Arvind Kejriwal inherits sound fiscal, liabilities limited

Arvind KejriwalArvind Kejriwal takes charge as Delhi Chief Minister at the secretariat in New Delhi. (PTI)

Arvind Kejriwal can start his innings on a sound fiscal note as the Delhi state finances provide him with an immediate headroom of Rs 3,050 crore from FY14.

Few state governments of India have had the luck of beginning their innings on such positive note. For instance the Mamata Banerjee administration in West Bengal, started off with a deficit of Rs 22,000 crore instead.

But the headroom could remain difficult to use since unlike other states, Delhi government has limited freedom to run up costs for which it will need clearances from the Central government.

The space that Kejriwal will find includes a plan surplus of Rs 1,723 crore. As per the Gadgil-Mukherjee formula, Delhi was entitled to build a plan corpus of Rs 18,349 crore for FY14 but it satisfied itself with a lower plan budget. The plan size was kept lower as the outgoing Delhi government found itself short of schemes to work the funds.

In addition an assessment by the Central government of the borrowing capacity of Delhi too notes that it "has a substantial borrowing capacity which has not been leveraged so far". The net budgetary borrowings projected for the annual plan for FY14 is in negative zone — in other words the state has repaid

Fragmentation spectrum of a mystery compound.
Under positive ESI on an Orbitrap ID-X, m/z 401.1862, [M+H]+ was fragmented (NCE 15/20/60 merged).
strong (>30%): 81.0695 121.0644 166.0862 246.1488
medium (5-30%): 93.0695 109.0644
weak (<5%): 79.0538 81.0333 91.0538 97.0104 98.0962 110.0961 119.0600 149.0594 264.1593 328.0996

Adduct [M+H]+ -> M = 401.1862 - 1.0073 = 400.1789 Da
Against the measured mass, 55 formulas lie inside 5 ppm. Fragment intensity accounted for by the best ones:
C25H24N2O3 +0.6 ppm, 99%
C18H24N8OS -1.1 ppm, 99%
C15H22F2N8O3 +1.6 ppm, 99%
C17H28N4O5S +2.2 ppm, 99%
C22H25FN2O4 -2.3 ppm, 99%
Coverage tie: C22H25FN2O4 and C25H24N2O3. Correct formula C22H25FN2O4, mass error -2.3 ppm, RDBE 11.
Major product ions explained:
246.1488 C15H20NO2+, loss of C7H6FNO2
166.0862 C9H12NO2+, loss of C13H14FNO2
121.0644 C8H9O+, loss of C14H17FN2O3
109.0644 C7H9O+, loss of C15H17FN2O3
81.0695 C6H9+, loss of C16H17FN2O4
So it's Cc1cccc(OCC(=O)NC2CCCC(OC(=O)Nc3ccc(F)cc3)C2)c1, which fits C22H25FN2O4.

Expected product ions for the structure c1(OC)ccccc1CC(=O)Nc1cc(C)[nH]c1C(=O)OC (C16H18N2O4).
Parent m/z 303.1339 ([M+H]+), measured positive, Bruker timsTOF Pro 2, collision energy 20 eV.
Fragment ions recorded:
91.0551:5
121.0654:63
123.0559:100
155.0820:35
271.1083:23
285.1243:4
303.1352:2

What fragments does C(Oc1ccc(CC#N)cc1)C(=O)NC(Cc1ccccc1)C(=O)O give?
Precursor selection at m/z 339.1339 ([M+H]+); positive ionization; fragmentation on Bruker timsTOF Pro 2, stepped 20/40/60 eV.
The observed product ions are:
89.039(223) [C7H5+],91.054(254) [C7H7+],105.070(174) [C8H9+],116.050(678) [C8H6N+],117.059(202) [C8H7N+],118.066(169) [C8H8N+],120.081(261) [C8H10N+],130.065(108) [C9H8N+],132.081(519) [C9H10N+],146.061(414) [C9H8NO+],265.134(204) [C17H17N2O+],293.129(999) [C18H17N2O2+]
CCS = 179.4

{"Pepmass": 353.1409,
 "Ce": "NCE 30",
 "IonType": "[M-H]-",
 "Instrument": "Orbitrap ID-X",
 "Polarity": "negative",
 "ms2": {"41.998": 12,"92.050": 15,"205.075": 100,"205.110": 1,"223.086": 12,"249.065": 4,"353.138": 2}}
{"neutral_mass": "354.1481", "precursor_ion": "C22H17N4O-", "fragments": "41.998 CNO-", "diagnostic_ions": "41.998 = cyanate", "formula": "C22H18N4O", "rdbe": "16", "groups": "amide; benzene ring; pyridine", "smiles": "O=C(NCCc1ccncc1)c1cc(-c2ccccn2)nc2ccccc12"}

Rs 1,327 crore instead of taking on fresh loans.

Plus a projected revenue surplus of Rs 9,712 crore for FY14 puts the AAP government in a sweet spot as it gets down to prepare the budget for FY15 that has to be presented by April 2014. In short there is easy money to underwrite their election promise of cutting down on power and water bills if it comes to offering subsidy from the state treasury.

But for the next year it will immediately worsen the debt profile of the state. This will mean bad news for state public sector entities like DSIDC and DTTDC accustomed to raise money at easy rates. The fund advantage has incidentally got built in despite the limited borrowing space for the state as former chief minister Sheila Dikshit ran a tight fiscal ship.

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